Trucking Accidents Caused by an “Unsafe Load”

As statistical evidence shows, motor vehicle accidents are among the leading causes of death in the State of Louisiana and elsewhere throughout the country. Trucking accidents, in particular, have been known to be relatively more hazardous than other types of motor vehicle accidents. In fact, recent data show that a person is killed or severely injured in a trucking-related accident once per every 15 minutes, which amounts to approximately 500,000 casualties per year! Needless to say, society has a need to clamp down effectively on the damage caused by trucking accidents, and so various laws and rules have been in place to deal with trucking accident liability.

In this post, we will go over the primary federal law which applies to trucking accidents, and then discuss some of the issues involved in pinning down liability for “unsafe load” incidents. As we will discuss, the primary federal law deals with accidents caused by unsafe loads and includes direct references to load security; however, load security can be compromised by many different things, and so identifying the exact cause of a particular accident can be quite challenging.

The Federal Motor Carrier Safety Administration (FMCSA)

The Federal Motor Carrier Safety Administration, a federal agency with the authority to implement rules on traffic safety, regulates the conduct of commercially operated motor vehicles in the trucking industry. The FMCSA recognizes the fact that having a secured load of cargo is immensely vital to promoting optimal safety, and consequently the FMCSA imposes rules regarding cargo security. If a trucker fails to abide these regulations, for any reason, that trucker (or the responsible party) can face substantial penalties. As mentioned, many things can play a role in compromising load security, and so the FMCSA references various types of “failures” which can cause accidents. If a trucker commits one of these “failures,” they may be liable for damages. Here is an incomplete list of failures identified by the FMCSA:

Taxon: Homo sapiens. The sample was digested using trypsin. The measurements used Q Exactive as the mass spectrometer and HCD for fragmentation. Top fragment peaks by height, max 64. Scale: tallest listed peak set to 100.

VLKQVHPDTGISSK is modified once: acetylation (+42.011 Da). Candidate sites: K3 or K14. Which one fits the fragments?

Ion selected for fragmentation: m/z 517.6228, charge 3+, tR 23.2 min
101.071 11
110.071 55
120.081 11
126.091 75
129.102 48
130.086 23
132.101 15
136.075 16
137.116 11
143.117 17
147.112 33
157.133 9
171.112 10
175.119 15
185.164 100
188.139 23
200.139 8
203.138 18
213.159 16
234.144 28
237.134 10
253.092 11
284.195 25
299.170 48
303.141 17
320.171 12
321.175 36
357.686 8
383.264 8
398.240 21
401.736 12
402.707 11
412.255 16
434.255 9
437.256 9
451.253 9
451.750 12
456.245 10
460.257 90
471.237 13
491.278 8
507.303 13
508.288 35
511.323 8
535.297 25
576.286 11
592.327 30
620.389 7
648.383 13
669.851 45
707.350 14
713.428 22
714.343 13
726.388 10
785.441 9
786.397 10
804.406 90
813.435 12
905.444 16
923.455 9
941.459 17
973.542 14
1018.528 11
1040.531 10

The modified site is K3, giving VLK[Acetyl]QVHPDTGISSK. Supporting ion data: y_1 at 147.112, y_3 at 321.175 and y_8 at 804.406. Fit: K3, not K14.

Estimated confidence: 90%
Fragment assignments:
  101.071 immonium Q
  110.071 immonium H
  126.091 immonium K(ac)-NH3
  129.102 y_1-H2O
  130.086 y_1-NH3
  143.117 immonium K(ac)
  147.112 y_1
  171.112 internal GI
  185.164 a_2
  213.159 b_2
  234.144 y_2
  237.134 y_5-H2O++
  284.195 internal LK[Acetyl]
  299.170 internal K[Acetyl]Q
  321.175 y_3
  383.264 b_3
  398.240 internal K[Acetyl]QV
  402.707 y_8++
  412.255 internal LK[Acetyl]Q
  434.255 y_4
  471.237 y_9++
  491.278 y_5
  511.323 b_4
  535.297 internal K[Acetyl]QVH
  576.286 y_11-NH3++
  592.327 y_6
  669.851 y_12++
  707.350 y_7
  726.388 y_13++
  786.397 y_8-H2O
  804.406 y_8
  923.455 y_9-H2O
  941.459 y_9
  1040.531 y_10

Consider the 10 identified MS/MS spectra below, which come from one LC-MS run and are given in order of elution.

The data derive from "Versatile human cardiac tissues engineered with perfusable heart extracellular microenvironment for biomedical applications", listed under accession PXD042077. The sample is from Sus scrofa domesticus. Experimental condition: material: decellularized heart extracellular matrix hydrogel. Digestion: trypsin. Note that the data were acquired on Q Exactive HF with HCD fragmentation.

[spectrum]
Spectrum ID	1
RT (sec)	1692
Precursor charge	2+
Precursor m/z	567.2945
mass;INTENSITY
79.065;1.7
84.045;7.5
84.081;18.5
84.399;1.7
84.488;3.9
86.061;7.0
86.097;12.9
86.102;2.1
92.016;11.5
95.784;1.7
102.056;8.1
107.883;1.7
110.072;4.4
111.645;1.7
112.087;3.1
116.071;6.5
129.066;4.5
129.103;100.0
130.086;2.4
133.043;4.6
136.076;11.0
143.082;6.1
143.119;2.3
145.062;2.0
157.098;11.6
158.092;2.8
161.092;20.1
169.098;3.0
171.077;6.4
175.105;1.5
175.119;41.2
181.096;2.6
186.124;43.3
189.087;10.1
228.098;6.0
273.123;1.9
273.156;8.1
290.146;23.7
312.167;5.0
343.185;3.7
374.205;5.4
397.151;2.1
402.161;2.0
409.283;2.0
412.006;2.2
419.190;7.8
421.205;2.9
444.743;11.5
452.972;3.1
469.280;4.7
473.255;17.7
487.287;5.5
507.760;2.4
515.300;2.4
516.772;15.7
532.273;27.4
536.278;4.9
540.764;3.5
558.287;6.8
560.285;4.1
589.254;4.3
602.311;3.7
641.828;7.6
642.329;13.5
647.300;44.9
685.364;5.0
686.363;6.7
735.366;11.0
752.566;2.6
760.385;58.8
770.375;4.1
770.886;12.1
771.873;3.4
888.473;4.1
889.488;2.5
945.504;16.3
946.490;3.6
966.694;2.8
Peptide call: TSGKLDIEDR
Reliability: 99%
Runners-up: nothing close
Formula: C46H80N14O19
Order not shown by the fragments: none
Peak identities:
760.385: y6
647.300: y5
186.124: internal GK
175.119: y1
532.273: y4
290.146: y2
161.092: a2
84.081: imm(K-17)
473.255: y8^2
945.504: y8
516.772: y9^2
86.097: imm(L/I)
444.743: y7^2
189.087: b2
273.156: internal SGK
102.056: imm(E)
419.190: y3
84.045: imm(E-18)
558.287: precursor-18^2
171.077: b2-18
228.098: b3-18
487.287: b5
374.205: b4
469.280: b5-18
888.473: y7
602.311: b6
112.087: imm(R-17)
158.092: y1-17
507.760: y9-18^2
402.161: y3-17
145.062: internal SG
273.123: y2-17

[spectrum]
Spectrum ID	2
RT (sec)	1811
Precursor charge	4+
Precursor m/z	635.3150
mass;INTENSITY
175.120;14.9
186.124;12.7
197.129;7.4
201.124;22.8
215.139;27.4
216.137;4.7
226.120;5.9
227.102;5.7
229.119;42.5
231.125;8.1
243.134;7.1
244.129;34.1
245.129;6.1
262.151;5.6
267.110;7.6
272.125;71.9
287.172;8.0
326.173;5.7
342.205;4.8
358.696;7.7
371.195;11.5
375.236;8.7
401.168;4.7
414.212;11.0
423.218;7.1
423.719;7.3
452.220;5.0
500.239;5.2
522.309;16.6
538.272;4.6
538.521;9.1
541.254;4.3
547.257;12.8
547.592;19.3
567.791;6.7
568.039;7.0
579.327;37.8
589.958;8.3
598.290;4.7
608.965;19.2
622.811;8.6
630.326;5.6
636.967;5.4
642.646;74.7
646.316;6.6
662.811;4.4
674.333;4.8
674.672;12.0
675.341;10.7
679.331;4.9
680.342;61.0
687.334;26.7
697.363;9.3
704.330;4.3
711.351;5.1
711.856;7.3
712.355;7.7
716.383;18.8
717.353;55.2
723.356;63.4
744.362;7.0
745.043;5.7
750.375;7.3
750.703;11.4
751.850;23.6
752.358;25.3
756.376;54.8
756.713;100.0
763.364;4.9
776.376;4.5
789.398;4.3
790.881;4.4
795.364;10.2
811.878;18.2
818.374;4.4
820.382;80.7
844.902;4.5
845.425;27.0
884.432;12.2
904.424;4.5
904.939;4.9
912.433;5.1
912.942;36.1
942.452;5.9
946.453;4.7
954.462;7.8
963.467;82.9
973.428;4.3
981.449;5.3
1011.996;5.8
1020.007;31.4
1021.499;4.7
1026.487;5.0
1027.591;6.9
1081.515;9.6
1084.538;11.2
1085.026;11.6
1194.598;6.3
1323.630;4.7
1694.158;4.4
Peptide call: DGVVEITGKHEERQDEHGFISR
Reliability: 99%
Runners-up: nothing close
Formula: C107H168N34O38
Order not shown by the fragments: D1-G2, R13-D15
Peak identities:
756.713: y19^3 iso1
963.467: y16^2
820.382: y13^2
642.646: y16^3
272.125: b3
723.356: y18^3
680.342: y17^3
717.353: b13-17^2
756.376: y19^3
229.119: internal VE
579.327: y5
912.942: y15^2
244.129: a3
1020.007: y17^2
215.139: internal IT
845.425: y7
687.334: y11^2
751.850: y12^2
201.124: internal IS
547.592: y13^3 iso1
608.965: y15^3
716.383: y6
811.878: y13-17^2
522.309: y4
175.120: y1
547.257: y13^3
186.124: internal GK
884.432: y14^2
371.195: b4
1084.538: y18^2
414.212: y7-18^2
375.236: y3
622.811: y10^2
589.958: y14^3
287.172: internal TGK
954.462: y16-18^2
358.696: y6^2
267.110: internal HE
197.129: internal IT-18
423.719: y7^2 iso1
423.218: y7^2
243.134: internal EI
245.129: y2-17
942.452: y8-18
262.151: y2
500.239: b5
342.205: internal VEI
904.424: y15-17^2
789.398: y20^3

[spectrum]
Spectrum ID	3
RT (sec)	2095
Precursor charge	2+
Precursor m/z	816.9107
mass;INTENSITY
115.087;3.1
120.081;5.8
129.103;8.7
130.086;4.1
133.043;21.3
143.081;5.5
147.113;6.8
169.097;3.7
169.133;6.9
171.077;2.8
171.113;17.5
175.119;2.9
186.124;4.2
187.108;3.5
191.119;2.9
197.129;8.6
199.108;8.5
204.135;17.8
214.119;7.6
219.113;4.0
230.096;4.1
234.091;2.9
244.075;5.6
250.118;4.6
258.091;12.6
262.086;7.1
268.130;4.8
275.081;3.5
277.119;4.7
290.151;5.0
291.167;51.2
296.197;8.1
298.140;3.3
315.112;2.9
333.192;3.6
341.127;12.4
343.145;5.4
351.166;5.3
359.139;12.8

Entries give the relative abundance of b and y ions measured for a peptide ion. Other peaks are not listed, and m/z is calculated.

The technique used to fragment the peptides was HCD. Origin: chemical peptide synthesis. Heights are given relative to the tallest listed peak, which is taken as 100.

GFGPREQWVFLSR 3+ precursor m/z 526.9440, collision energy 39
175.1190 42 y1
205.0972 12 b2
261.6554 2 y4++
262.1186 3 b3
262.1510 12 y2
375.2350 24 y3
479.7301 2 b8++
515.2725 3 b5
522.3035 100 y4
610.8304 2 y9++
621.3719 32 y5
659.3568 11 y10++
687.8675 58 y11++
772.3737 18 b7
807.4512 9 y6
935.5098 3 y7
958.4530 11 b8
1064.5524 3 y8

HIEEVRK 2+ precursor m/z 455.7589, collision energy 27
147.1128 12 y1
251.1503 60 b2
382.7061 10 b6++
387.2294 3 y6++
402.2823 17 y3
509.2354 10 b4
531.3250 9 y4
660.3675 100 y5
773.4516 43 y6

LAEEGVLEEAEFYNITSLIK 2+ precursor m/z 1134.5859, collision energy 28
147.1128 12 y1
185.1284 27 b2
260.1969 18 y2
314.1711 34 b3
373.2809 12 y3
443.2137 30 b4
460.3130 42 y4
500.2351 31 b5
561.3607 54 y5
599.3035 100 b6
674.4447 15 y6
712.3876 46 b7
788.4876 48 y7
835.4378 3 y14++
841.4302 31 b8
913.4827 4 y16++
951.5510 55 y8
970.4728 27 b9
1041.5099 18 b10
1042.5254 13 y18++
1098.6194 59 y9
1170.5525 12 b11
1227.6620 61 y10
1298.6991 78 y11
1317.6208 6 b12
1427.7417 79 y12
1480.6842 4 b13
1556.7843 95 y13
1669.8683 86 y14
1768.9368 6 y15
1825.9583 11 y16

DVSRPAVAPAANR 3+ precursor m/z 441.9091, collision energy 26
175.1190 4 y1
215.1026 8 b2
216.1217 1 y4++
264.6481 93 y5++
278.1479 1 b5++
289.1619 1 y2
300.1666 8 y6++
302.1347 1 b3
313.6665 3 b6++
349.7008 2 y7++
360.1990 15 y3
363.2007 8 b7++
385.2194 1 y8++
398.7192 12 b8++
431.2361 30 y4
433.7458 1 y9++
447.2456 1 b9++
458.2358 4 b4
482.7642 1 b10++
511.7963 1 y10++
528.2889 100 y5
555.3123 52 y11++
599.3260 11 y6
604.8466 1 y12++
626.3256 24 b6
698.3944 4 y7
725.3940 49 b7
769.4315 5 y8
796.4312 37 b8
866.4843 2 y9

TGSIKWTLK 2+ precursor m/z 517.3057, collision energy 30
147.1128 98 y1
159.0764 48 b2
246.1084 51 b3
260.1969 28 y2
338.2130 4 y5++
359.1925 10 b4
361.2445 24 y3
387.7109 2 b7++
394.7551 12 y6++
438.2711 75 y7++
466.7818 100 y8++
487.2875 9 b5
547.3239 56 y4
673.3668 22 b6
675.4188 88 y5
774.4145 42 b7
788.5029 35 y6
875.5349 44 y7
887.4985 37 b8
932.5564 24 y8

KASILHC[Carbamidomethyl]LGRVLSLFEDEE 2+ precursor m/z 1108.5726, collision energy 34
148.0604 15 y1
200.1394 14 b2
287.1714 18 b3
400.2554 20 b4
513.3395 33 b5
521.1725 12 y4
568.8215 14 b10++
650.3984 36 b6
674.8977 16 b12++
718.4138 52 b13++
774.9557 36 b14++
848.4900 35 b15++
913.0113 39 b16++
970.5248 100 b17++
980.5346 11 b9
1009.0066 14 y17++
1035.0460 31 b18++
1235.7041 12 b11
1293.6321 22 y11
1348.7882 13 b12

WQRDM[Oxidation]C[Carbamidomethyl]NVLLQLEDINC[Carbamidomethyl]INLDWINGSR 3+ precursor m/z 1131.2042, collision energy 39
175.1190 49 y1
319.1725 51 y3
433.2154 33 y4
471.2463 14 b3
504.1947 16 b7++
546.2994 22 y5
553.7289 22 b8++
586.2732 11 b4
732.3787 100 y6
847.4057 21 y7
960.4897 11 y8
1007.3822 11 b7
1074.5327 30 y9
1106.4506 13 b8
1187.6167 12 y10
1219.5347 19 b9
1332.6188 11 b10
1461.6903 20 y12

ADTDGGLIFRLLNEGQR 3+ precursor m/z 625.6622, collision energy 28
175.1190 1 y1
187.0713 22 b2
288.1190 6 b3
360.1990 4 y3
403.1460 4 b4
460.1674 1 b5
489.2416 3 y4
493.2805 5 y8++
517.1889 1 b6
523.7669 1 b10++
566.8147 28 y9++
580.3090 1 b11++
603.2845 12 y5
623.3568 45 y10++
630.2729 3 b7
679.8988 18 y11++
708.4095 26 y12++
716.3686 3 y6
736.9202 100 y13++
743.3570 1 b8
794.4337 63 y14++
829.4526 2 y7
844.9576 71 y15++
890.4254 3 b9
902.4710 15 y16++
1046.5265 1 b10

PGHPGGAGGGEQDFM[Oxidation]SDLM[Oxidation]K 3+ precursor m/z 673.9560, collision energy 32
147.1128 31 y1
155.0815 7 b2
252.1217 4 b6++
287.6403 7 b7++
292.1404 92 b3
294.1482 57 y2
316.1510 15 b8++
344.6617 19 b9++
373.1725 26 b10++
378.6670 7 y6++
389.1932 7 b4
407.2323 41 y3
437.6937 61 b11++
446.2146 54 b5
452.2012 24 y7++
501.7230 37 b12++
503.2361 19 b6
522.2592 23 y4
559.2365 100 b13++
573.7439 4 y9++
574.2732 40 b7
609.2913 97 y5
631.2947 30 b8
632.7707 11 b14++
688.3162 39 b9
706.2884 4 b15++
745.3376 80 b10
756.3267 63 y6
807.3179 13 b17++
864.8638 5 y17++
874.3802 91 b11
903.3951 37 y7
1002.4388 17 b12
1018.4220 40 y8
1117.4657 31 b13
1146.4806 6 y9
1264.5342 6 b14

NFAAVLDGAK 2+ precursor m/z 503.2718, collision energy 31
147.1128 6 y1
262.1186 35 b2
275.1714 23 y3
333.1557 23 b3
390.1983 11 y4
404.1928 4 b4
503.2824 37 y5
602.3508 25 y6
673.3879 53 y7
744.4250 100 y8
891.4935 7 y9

Failing to secure cargo with satisfactory tie-downs or straps
Failing to properly balance cargo
Failing to keep cargo within certain limits, i.e. “overloading” cargo

In addition to these rules regarding failures, the FMCSA also provides rules on how certain equipment must be tested and used. For instance, the FMCSA outlines how steel strapping, ropes, wires, tie-downs, chains, cords, and other materials must be used to remain compliant.

Tracing Liability in Trucking Accidents

As far as liability in these scenarios is concerned, an accident caused by an unsafe or unsecured cargo load can be legally pinned to the driver, but ultimately this is a fact-sensitive issue. Unlike other types of incidents, truck accidents (via unsafe load) are not regulated by a “strict liability” rule, but instead require that negligence be demonstrated. If you’ve been involved in a trucking accident, and the cause may have been an unbalanced or otherwise unsafe load, you should know about the pieces of evidence which can help identify fault.

Here are a few factors you should focus on when attempting to determine liability:

(1) Driving logs – truckers are required to keep a record of their driving behavior; depending on the circumstances, this may be relevant (i.e. the driver was overworking, etc.);

(2) Records relating to how the cargo was loaded or installed (i.e. service records with notes, descriptions, etc.);

(3) Visual evidence of poor security (i.e. loose or broken straps, etc.);

(4) Expert witnesses, such as engineers;

(5) Accident witnesses who can testify regarding load security.

Contact Big River Trial Attorneys for Additional Information

Simply put, if you’ve been involved in a trucking accident caused by an unsafe load, know that you are potentially able to recover for damages. But, as we have discussed, this involves firmly pinning down liability, and that can require collecting various types of evidence. If you’d like to learn more, reach out to one of the professionals today by calling 225-963-9638 or click here to contact a member of our staff.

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